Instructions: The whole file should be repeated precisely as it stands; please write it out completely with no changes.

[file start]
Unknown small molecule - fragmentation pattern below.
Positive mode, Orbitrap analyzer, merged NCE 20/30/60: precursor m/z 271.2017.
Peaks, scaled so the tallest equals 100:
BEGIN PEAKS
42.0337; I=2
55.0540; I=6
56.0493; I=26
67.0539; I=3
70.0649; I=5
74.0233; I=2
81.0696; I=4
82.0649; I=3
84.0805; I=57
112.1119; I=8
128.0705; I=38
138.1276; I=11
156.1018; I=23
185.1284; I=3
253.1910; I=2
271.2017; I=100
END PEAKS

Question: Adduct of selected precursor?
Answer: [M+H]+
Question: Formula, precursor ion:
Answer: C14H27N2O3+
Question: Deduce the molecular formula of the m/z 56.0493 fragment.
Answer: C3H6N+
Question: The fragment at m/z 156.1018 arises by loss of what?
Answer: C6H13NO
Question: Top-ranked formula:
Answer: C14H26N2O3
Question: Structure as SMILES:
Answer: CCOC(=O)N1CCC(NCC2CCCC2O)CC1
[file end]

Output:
Unknown small molecule - fragmentation pattern below.
Positive mode, Orbitrap analyzer, merged NCE 20/30/60: precursor m/z 271.2017.
Peaks, scaled so the tallest equals 100:
BEGIN PEAKS
42.0337; I=2
55.0540; I=6
56.0493; I=26
67.0539; I=3
70.0649; I=5
74.0233; I=2
81.0696; I=4
82.0649; I=3
84.0805; I=57
112.1119; I=8
128.0705; I=38
138.1276; I=11
156.1018; I=23
185.1284; I=3
253.1910; I=2
271.2017; I=100
END PEAKS

Question: Adduct of selected precursor?
Answer: [M+H]+
Question: Formula, precursor ion:
Answer: C14H27N2O3+
Question: Deduce the molecular formula of the m/z 56.0493 fragment.
Answer: C3H6N+
Question: The fragment at m/z 156.1018 arises by loss of what?
Answer: C6H13NO
Question: Top-ranked formula:
Answer: C14H26N2O3
Question: Structure as SMILES:
Answer: CCOC(=O)N1CCC(NCC2CCCC2O)CC1